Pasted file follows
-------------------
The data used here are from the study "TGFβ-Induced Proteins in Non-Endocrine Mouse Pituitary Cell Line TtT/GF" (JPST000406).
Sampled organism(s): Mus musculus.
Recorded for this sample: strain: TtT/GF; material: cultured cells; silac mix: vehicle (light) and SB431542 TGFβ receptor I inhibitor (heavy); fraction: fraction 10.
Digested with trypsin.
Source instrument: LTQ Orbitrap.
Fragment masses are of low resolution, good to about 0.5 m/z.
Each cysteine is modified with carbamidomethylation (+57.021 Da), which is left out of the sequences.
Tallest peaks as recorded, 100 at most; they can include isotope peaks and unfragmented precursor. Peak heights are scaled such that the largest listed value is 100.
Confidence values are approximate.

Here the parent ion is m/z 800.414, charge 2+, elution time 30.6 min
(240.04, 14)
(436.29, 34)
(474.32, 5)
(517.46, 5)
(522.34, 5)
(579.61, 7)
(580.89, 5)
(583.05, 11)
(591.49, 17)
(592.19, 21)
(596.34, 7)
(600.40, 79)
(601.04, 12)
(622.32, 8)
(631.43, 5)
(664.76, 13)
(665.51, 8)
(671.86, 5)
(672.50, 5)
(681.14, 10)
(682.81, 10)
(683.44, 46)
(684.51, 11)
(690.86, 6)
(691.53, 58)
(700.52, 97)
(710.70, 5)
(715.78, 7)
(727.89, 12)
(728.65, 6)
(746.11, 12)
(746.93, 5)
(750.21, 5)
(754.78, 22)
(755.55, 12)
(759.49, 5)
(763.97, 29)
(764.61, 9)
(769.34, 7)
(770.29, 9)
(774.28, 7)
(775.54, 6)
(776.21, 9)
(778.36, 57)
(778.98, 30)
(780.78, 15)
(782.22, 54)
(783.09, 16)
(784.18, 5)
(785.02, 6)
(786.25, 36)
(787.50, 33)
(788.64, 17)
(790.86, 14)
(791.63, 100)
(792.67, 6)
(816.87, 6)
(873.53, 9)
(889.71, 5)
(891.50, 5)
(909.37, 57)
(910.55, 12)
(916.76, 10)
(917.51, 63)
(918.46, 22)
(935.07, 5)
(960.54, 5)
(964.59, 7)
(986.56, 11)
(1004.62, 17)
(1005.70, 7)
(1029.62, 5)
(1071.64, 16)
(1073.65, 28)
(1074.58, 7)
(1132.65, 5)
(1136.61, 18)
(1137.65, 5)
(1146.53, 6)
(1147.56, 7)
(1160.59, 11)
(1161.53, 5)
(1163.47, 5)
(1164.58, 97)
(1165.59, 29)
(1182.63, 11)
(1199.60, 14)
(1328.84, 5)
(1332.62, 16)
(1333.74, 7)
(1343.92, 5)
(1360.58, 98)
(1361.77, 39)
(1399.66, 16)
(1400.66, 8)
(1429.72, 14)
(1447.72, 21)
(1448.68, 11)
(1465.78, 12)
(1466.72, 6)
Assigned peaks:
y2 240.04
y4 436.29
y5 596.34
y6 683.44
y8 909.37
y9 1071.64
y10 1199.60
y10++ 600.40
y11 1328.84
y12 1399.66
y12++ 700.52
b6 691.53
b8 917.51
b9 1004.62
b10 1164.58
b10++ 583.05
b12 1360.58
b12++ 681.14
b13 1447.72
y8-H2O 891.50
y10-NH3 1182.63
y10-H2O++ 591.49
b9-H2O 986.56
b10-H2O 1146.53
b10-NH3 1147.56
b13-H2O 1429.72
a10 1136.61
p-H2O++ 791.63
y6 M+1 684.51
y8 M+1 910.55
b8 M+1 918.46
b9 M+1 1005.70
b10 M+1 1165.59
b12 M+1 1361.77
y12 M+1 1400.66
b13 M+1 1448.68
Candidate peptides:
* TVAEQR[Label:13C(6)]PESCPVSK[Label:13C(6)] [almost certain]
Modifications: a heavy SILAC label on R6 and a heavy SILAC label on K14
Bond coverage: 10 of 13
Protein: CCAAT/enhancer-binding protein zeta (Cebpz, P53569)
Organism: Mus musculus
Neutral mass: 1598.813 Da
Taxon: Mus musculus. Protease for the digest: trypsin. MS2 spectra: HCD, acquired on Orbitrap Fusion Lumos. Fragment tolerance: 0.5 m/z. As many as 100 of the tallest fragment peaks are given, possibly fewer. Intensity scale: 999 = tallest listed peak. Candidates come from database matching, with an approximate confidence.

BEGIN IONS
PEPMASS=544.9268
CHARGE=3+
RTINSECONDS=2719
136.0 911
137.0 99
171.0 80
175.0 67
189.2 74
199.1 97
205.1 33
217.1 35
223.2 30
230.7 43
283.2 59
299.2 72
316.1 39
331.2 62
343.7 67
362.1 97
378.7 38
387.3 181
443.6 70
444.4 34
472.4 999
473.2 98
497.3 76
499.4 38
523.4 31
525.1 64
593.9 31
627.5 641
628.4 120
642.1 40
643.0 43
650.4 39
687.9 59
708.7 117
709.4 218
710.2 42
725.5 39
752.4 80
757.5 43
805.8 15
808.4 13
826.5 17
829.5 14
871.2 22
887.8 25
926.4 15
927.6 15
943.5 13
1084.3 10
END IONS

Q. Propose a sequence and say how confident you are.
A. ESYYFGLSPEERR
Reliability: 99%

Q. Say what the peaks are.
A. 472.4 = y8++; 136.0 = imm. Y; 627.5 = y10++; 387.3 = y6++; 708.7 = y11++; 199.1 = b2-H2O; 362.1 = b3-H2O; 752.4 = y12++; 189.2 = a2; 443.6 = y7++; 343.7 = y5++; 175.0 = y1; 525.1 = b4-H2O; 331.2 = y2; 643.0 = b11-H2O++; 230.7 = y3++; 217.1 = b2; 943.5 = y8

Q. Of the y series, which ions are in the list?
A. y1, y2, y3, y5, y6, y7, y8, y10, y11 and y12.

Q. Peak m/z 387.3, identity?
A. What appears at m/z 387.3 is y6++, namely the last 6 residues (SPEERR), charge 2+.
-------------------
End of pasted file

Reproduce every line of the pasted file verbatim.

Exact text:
The data used here are from the study "TGFβ-Induced Proteins in Non-Endocrine Mouse Pituitary Cell Line TtT/GF" (JPST000406).
Sampled organism(s): Mus musculus.
Recorded for this sample: strain: TtT/GF; material: cultured cells; silac mix: vehicle (light) and SB431542 TGFβ receptor I inhibitor (heavy); fraction: fraction 10.
Digested with trypsin.
Source instrument: LTQ Orbitrap.
Fragment masses are of low resolution, good to about 0.5 m/z.
Each cysteine is modified with carbamidomethylation (+57.021 Da), which is left out of the sequences.
Tallest peaks as recorded, 100 at most; they can include isotope peaks and unfragmented precursor. Peak heights are scaled such that the largest listed value is 100.
Confidence values are approximate.

Here the parent ion is m/z 800.414, charge 2+, elution time 30.6 min
(240.04, 14)
(436.29, 34)
(474.32, 5)
(517.46, 5)
(522.34, 5)
(579.61, 7)
(580.89, 5)
(583.05, 11)
(591.49, 17)
(592.19, 21)
(596.34, 7)
(600.40, 79)
(601.04, 12)
(622.32, 8)
(631.43, 5)
(664.76, 13)
(665.51, 8)
(671.86, 5)
(672.50, 5)
(681.14, 10)
(682.81, 10)
(683.44, 46)
(684.51, 11)
(690.86, 6)
(691.53, 58)
(700.52, 97)
(710.70, 5)
(715.78, 7)
(727.89, 12)
(728.65, 6)
(746.11, 12)
(746.93, 5)
(750.21, 5)
(754.78, 22)
(755.55, 12)
(759.49, 5)
(763.97, 29)
(764.61, 9)
(769.34, 7)
(770.29, 9)
(774.28, 7)
(775.54, 6)
(776.21, 9)
(778.36, 57)
(778.98, 30)
(780.78, 15)
(782.22, 54)
(783.09, 16)
(784.18, 5)
(785.02, 6)
(786.25, 36)
(787.50, 33)
(788.64, 17)
(790.86, 14)
(791.63, 100)
(792.67, 6)
(816.87, 6)
(873.53, 9)
(889.71, 5)
(891.50, 5)
(909.37, 57)
(910.55, 12)
(916.76, 10)
(917.51, 63)
(918.46, 22)
(935.07, 5)
(960.54, 5)
(964.59, 7)
(986.56, 11)
(1004.62, 17)
(1005.70, 7)
(1029.62, 5)
(1071.64, 16)
(1073.65, 28)
(1074.58, 7)
(1132.65, 5)
(1136.61, 18)
(1137.65, 5)
(1146.53, 6)
(1147.56, 7)
(1160.59, 11)
(1161.53, 5)
(1163.47, 5)
(1164.58, 97)
(1165.59, 29)
(1182.63, 11)
(1199.60, 14)
(1328.84, 5)
(1332.62, 16)
(1333.74, 7)
(1343.92, 5)
(1360.58, 98)
(1361.77, 39)
(1399.66, 16)
(1400.66, 8)
(1429.72, 14)
(1447.72, 21)
(1448.68, 11)
(1465.78, 12)
(1466.72, 6)
Assigned peaks:
y2 240.04
y4 436.29
y5 596.34
y6 683.44
y8 909.37
y9 1071.64
y10 1199.60
y10++ 600.40
y11 1328.84
y12 1399.66
y12++ 700.52
b6 691.53
b8 917.51
b9 1004.62
b10 1164.58
b10++ 583.05
b12 1360.58
b12++ 681.14
b13 1447.72
y8-H2O 891.50
y10-NH3 1182.63
y10-H2O++ 591.49
b9-H2O 986.56
b10-H2O 1146.53
b10-NH3 1147.56
b13-H2O 1429.72
a10 1136.61
p-H2O++ 791.63
y6 M+1 684.51
y8 M+1 910.55
b8 M+1 918.46
b9 M+1 1005.70
b10 M+1 1165.59
b12 M+1 1361.77
y12 M+1 1400.66
b13 M+1 1448.68
Candidate peptides:
* TVAEQR[Label:13C(6)]PESCPVSK[Label:13C(6)] [almost certain]
Modifications: a heavy SILAC label on R6 and a heavy SILAC label on K14
Bond coverage: 10 of 13
Protein: CCAAT/enhancer-binding protein zeta (Cebpz, P53569)
Organism: Mus musculus
Neutral mass: 1598.813 Da
Taxon: Mus musculus. Protease for the digest: trypsin. MS2 spectra: HCD, acquired on Orbitrap Fusion Lumos. Fragment tolerance: 0.5 m/z. As many as 100 of the tallest fragment peaks are given, possibly fewer. Intensity scale: 999 = tallest listed peak. Candidates come from database matching, with an approximate confidence.

BEGIN IONS
PEPMASS=544.9268
CHARGE=3+
RTINSECONDS=2719
136.0 911
137.0 99
171.0 80
175.0 67
189.2 74
199.1 97
205.1 33
217.1 35
223.2 30
230.7 43
283.2 59
299.2 72
316.1 39
331.2 62
343.7 67
362.1 97
378.7 38
387.3 181
443.6 70
444.4 34
472.4 999
473.2 98
497.3 76
499.4 38
523.4 31
525.1 64
593.9 31
627.5 641
628.4 120
642.1 40
643.0 43
650.4 39
687.9 59
708.7 117
709.4 218
710.2 42
725.5 39
752.4 80
757.5 43
805.8 15
808.4 13
826.5 17
829.5 14
871.2 22
887.8 25
926.4 15
927.6 15
943.5 13
1084.3 10
END IONS

Q. Propose a sequence and say how confident you are.
A. ESYYFGLSPEERR
Reliability: 99%

Q. Say what the peaks are.
A. 472.4 = y8++; 136.0 = imm. Y; 627.5 = y10++; 387.3 = y6++; 708.7 = y11++; 199.1 = b2-H2O; 362.1 = b3-H2O; 752.4 = y12++; 189.2 = a2; 443.6 = y7++; 343.7 = y5++; 175.0 = y1; 525.1 = b4-H2O; 331.2 = y2; 643.0 = b11-H2O++; 230.7 = y3++; 217.1 = b2; 943.5 = y8

Q. Of the y series, which ions are in the list?
A. y1, y2, y3, y5, y6, y7, y8, y10, y11 and y12.

Q. Peak m/z 387.3, identity?
A. What appears at m/z 387.3 is y6++, namely the last 6 residues (SPEERR), charge 2+.